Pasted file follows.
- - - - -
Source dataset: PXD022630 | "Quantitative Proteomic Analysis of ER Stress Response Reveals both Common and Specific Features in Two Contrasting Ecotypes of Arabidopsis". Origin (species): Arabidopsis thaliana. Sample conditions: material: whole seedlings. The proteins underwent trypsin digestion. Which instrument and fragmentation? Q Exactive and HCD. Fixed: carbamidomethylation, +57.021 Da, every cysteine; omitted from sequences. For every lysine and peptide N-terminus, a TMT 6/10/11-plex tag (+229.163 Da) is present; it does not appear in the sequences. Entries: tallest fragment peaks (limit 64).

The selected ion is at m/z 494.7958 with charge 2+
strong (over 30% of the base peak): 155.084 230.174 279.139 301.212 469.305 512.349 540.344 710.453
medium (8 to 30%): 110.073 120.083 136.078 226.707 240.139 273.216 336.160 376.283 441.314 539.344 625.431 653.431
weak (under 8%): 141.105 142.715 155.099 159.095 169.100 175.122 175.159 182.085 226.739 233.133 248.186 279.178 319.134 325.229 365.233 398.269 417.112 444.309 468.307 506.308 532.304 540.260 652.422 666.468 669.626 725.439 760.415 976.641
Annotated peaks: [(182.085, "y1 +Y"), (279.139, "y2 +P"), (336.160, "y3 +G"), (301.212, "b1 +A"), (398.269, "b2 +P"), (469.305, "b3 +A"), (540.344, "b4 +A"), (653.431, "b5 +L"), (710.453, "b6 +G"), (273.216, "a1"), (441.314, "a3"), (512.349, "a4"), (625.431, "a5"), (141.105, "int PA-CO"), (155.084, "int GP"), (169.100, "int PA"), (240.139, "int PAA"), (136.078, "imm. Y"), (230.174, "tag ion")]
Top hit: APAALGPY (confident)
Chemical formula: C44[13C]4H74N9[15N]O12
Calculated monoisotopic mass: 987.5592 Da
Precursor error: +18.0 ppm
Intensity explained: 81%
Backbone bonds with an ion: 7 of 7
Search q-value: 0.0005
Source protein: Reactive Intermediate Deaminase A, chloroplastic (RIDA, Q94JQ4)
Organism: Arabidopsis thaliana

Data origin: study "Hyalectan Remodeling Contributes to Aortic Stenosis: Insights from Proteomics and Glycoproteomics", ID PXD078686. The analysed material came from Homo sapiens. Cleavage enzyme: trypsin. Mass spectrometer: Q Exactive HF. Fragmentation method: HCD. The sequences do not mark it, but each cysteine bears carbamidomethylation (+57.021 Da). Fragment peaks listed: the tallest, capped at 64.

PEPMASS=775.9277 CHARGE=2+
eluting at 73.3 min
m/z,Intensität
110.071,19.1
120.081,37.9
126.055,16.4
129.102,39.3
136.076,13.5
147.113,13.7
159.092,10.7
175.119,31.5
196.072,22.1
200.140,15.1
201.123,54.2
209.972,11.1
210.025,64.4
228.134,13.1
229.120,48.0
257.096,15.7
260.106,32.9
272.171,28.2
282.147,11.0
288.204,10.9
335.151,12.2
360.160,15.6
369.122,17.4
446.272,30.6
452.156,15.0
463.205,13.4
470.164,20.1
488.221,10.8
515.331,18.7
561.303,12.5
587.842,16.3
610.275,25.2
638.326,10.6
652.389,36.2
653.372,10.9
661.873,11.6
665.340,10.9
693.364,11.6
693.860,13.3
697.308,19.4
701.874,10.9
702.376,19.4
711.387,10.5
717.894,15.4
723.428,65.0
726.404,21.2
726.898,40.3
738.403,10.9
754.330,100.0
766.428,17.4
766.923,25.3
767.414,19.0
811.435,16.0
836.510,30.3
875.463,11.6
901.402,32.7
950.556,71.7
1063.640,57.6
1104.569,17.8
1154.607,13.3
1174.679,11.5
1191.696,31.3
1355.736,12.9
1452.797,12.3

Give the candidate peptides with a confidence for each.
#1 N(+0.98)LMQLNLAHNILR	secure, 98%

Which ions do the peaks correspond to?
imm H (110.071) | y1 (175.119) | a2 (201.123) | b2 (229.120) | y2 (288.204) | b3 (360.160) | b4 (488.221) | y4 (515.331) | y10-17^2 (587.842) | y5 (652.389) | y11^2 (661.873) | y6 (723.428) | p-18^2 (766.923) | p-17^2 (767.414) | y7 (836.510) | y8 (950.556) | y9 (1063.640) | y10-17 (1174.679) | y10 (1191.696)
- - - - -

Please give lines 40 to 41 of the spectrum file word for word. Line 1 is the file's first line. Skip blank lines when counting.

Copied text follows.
335.151,12.2
360.160,15.6